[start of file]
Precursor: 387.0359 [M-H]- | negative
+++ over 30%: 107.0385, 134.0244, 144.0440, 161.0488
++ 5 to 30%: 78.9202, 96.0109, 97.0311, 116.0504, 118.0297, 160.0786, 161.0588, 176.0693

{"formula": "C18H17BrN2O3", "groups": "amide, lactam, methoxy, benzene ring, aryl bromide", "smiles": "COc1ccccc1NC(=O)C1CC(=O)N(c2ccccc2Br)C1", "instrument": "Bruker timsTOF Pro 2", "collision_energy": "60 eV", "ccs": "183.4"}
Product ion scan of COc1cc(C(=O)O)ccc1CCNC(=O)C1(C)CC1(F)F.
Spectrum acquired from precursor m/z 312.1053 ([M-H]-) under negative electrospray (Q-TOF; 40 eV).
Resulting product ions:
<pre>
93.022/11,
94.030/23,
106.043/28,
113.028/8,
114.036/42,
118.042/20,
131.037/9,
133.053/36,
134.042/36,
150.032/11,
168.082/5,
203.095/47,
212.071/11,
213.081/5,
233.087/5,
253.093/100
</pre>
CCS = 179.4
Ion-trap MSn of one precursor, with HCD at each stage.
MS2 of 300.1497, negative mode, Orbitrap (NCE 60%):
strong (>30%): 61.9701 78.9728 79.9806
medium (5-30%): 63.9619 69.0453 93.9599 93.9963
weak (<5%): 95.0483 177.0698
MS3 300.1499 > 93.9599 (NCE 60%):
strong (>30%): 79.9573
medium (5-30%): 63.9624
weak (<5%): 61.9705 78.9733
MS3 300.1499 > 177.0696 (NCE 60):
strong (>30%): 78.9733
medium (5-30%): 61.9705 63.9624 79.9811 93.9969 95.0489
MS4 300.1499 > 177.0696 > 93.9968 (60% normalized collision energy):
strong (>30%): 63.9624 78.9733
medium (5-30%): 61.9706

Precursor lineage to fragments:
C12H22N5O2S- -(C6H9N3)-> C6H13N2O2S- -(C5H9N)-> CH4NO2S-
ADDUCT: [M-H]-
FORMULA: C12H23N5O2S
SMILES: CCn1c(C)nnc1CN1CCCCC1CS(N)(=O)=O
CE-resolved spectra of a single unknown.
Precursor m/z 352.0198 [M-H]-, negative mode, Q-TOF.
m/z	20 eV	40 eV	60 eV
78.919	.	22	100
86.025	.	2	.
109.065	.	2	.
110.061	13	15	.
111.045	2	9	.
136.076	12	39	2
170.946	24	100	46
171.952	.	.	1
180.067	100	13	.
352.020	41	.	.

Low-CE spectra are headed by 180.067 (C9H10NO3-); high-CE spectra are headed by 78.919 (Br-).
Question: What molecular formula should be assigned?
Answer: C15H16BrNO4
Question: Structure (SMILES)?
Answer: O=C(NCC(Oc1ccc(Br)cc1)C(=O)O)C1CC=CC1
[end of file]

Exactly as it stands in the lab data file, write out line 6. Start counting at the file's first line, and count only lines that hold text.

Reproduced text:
Spectrum acquired from precursor m/z 312.1053 ([M-H]-) under negative electrospray (Q-TOF; 40 eV).